A handful of presidential candidates arrived at the National Urban League conference in South Florida on Friday with hopes of leaving with the weight of the black community behind them. But for some, past blunders would be an unavoidable handicap in making headway.

Black voters came out in record numbers in the last two presidential elections, with 95 percent voting for Barack Obama in 2008 and 93 percent supporting the president's re-election bid in 2012. Now, the 2016 Democratic candidates are looking to draw those same voters to the polls next year.

Former Secretary of State Hillary Clinton and Maryland Gov. Martin O'Malley were both up against past missteps -- each used the phrase "all lives matter" early in their campaigns, to the affront of those they were trying to court. But while O’Malley struggled to win over the crowd at the National Urban League conference, Clinton left the stage to a standing ovation.

Clinton acknowledged her failures with the black constituency in recent years -- and in doing so, she seemed to win over the audience Friday morning at the Broward County Convention Center in Fort Lauderdale, Florida. She called on Americans to do some "soul searching" about race relations and urged those who have not experienced systemic racism in their own lives to practice "humility" with those who have.

“Yes, what people say matters, but what they do matters more,” Clinton said.




There were significant fences to mend: Some have criticized Clinton's recent response to police brutality, saying she approached the subject with empty rhetoric. In addition, Clinton did not attend the 50th anniversary of the Bloody Sunday march in Selma, Alabama, choosing instead to attend a Clinton Foundation event. And she waited 19 days to respond publicly to last year's death of Michael Brown, who was killed in a confrontation with a Ferguson, Missouri, police officer.

When she approached the podium in Fort Lauderdale, she had yet to address the fatal shooting this month of Samuel DuBose by a white police officer in Cincinnati, and so the audience waited to see if they would hear her say his name. She did.

“Together, we’ve mourned Tamir Rice and Eric Garner, Walter Scott and Freddie Gray, and most recently, Sam DuBose. These names are emblazoned on our hearts,” Clinton said. “We’ve seen their faces, we’ve heard their grieving families. We’ve seen a massacre in Charleston, and black churches set on fire -- today, in 2015.”




National Urban League member Dara Kalima, 36, came to the conference hesitant to embrace Clinton, but found herself moved by the Democratic candidate's proclamations of responsibility to the Black Lives Matter movement. She felt that Clinton was ready to join the movement in a meaningful way, and perhaps was past the mistakes that had made Kalima hesitant to support the former secretary of state, U.S. senator and first lady. Kalima said the mistakes included Clinton's disappointing remarks on racial relations and her campaign video filmed in Brooklyn, New York, which many criticized for not featuring any of the borough's African-American residents.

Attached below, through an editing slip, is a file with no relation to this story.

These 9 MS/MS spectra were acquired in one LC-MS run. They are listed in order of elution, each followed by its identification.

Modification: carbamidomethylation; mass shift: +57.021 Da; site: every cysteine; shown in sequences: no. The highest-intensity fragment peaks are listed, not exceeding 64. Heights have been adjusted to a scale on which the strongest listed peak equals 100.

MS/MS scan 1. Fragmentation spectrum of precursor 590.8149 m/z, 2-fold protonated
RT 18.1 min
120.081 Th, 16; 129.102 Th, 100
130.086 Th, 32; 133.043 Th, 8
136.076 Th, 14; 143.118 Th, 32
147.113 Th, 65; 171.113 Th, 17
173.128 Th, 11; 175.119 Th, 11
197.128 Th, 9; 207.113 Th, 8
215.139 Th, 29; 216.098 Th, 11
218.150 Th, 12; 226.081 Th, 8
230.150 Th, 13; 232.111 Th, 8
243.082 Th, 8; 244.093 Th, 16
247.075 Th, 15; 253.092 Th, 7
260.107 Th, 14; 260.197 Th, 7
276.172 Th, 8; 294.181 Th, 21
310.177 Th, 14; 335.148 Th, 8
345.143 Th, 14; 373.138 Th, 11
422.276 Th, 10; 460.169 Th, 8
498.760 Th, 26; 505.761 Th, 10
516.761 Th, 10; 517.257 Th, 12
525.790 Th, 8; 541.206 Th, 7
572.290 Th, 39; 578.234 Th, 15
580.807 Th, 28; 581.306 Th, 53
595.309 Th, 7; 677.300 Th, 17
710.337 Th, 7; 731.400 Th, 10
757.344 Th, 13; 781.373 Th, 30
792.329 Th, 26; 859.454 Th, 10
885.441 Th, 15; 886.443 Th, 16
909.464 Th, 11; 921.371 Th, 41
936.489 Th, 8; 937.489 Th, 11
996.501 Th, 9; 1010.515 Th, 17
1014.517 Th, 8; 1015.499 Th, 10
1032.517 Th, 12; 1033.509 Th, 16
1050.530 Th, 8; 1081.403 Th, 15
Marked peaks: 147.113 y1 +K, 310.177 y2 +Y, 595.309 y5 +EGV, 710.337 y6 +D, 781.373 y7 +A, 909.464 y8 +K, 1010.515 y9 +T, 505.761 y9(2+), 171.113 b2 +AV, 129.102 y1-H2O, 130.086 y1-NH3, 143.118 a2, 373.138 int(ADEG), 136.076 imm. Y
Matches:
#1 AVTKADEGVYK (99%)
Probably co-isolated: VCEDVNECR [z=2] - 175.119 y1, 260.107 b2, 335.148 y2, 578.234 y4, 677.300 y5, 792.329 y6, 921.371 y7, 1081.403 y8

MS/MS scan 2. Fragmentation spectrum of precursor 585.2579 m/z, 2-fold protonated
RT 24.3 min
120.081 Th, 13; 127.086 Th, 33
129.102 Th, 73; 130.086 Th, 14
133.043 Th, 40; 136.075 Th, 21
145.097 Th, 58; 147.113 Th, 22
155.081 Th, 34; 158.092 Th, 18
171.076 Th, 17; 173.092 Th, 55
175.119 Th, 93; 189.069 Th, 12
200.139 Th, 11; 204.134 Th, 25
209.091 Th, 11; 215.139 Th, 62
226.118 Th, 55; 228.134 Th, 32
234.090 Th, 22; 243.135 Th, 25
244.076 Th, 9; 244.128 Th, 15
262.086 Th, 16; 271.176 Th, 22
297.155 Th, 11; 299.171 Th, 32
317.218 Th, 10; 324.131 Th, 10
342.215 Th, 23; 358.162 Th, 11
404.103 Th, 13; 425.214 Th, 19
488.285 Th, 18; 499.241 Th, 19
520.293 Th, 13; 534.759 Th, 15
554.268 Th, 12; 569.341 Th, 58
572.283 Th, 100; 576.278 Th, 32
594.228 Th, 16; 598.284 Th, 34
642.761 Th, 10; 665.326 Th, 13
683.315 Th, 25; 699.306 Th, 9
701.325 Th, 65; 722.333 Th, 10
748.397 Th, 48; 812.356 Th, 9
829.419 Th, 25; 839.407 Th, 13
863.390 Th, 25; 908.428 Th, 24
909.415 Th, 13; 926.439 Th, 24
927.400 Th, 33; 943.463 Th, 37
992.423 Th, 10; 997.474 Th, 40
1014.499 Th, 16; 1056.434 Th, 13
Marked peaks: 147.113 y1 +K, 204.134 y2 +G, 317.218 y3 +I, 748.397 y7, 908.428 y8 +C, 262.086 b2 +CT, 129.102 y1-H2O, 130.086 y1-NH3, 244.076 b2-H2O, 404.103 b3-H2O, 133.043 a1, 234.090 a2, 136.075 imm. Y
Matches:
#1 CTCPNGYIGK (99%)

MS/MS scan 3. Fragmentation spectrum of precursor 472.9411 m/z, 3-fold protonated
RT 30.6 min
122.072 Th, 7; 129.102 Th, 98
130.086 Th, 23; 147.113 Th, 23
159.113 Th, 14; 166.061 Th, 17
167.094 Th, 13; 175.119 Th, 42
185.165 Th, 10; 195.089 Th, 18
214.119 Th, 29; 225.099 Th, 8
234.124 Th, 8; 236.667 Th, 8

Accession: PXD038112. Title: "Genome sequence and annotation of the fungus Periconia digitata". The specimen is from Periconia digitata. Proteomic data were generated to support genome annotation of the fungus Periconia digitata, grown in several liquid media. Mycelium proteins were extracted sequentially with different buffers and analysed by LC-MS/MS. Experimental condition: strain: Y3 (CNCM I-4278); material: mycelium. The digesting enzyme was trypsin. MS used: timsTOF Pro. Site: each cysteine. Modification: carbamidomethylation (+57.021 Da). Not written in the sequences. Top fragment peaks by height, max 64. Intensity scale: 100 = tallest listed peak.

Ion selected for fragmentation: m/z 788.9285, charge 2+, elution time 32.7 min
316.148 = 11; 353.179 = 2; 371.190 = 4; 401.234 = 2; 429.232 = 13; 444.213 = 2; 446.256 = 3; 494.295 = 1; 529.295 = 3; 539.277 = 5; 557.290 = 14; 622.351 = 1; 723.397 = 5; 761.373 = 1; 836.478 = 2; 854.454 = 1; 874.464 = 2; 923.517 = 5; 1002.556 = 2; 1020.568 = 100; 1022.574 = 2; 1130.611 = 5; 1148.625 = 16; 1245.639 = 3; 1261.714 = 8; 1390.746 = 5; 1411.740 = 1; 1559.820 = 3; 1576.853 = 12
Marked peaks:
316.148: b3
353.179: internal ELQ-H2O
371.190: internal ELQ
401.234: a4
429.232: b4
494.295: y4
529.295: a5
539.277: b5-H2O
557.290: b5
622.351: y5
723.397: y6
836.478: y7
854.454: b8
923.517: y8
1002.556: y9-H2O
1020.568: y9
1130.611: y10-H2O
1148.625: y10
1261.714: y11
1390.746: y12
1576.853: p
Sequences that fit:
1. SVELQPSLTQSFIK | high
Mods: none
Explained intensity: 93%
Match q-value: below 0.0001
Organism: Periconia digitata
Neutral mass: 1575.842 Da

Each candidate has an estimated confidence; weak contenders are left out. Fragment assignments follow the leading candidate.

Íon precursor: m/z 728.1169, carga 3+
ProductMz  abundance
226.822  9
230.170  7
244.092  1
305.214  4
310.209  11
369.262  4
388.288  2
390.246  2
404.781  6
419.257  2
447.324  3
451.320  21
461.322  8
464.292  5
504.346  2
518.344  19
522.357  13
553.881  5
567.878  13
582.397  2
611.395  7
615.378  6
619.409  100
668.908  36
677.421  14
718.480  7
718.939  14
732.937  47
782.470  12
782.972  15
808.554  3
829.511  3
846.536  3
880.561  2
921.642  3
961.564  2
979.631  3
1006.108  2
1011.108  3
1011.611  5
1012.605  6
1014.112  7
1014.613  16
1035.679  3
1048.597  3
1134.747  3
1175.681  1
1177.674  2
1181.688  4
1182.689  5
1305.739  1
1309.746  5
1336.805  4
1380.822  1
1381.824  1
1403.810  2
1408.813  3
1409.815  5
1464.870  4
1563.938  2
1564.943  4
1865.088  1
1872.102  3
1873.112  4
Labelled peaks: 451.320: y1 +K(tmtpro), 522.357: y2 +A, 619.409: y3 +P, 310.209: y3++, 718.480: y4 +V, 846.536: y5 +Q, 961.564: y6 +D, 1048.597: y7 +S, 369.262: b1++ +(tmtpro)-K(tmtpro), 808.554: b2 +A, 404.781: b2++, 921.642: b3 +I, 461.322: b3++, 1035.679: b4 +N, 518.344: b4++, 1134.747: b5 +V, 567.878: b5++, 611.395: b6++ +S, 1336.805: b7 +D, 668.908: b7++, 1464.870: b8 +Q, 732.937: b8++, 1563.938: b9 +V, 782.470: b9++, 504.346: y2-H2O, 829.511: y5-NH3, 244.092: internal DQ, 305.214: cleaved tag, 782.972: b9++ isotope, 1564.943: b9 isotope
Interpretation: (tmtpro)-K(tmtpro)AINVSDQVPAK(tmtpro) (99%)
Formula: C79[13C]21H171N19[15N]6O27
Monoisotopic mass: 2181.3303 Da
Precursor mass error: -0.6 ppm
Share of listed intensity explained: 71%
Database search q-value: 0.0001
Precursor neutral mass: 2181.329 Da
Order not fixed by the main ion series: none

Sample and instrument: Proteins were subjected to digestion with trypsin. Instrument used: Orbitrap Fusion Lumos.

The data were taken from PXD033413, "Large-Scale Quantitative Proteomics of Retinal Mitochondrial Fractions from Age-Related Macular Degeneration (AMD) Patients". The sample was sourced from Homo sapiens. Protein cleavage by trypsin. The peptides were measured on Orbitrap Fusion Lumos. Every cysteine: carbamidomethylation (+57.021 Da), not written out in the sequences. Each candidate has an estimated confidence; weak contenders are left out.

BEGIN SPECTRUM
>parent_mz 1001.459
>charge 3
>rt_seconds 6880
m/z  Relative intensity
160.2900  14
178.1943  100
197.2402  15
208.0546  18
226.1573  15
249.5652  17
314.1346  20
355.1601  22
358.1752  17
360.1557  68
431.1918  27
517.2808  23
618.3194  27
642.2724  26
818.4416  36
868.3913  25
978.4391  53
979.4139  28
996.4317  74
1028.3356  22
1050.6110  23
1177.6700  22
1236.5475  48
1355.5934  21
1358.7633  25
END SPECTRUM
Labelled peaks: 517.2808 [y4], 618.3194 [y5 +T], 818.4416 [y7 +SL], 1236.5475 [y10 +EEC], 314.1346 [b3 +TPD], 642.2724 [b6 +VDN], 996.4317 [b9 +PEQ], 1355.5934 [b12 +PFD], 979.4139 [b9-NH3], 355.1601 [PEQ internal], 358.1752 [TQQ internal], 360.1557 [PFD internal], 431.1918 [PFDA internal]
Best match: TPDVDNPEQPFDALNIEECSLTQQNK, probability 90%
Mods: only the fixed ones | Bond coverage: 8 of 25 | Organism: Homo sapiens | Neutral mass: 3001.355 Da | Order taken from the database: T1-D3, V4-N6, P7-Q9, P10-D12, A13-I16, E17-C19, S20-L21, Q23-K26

"The willingness to be held accountable was what really struck me," Kalima said. "That was the first time she addressed the community in a productive way."



O’Malley followed Clinton at the convention with a speech that mostly addressed his criminal justice reform experience in Baltimore. He spoke of residents who had bravely advocated for change in the criminal justice system and announced his plan for rebuilding trust between black communities and law enforcement.

“How many individuals, like Sandra Bland, have been subject to abusive arrest when the cameras were not on?" he asked. “How many Walter Scotts have been savagely shot down? ... How many names do we not know?”

Bland, 28, was found dead in her Texas jail cell July 13 days after being arrested following a traffic stop. Scott was a 50-year-old man shot multiple times and killed by a white police officer in North Charleston, South Carolina, in April.

While Kalima praised both Clinton and O'Malley, she said that only the former secretary of state was able to meet the expectations of the Black Lives Matter movement, which works to improve racial tensions in the criminal justice system.

"Hillary understands the message and evoked the level of passion and commitment to the topic at hand," Kalima said, "and O'Malley definitely spoke to his record and what he was able to do in Baltimore, but there was nothing really engaging."





Panel moderator Michael E. Parker said that O'Malley's speech "really resonated because it was a touching story of people who lost their lives to do the right thing."

O' Malley said to the crowd, "Every story reminds us that Americans of color endure a constant state of vulnerability, even when they're driving to work."

However, it was Clinton who left the crowd energized, Parker said.

"The phrases and words that she used seemed to be in sync with the real problems of the community," said Parker, CEO and founder of the self-improvement online community You Are A CEO. "I thought she was one of the few candidates who had a pretty broad discussion of all the major issues."